Blood from coronavirus survivors to be used to treat critically ill patients in New York after FDA approval
Doctors will use the blood of coronavirus survivors to extract antibodies and then inject this into sick patients
The Food and Drug Administration (FDA) has greenlit a century-old treatment, providing a ray of hope for critically-ill COVID-29 patients in New York.
Here, doctors will use the blood of coronavirus survivors to treat patients. From the blood, the experts will extract the body's natural weapons against the virus: antibodies. These antibodies will help sick patients fight the disease.
"FDA will approve requests on a case-by-case basis. The trial in New York begins this week," Dr Matthew William McCarthy, Assistant Professor of Medicine at Weill Cornell Medicine, tweeted. He added that the FDA would take four to eight hours to approve it for a patient.
More than 69,000 people have been sickened in the US and the number of deaths has crossed 1,000. New York alone accounts for more than 30,000 cases and 280 deaths, becoming the epicenter of the outbreak in the country.
This trial will reveal whether the treatment is capable of saving patients suffering from severe COVID-19.
Doctors have used antibodies to treat patients suffering from the 1918 Spanish flu. Over the years, it was found useful in treating various viral infections, including SARS and MERS.
The treatment is called convalescent plasma therapy. After collecting blood from survivors, experts separate a yellowish liquid called plasma from the blood. The plasma contains antibodies against the virus, which is then extracted and injected into sick patients. Doctors hope that these antibodies might give sick patients a fighting chance against the virus.
A small Chinese study showed encouraging results, giving doctors some hope. In the study, experts injected antibodies into 10 patients with severe coronavirus. In a week, the virus disappeared from seven of the 10 patients.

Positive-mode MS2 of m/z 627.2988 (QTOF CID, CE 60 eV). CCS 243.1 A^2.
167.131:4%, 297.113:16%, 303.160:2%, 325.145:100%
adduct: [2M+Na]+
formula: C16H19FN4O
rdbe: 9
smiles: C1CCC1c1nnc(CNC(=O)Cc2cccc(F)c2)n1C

"Although promising, convalescent plasma is not effective in every disease studied," the FDA said in a statement. To evaluate the efficacy of the treatment, scientists need to carry out large and well-crafted clinical trials. It is a treatment the state of New York is pursuing in clinical trials, Governor Andrew Cuomo said on March 24.
Other scientists have expressed their enthusiasm over the trails. "It has a high likelihood of working but we won't know whether it works until it is done and enough patients have been treated," Dr Arturo Casadevall, chief of molecular microbiology and immunology at Johns Hopkins Bloomberg School of Public Health, told CNN. "We do know based on history it has a good chance," he added.
However, there are issues with logistics. Before the trial, health experts will have to cautiously test whether the virus is still lurking in recovered donors. After this, they will test if the donors have enough antibodies to fight the virus. Additionally, the antibody donors must also qualify as a blood donor under the existing rules in place by state and federal agencies.
"You've got to find the people, you've got to test them, identify the right donors, donate plasma and get it to the people who need it. That involves logistics but it's all doable we're not talking about rocket science," Casadevall told CNN.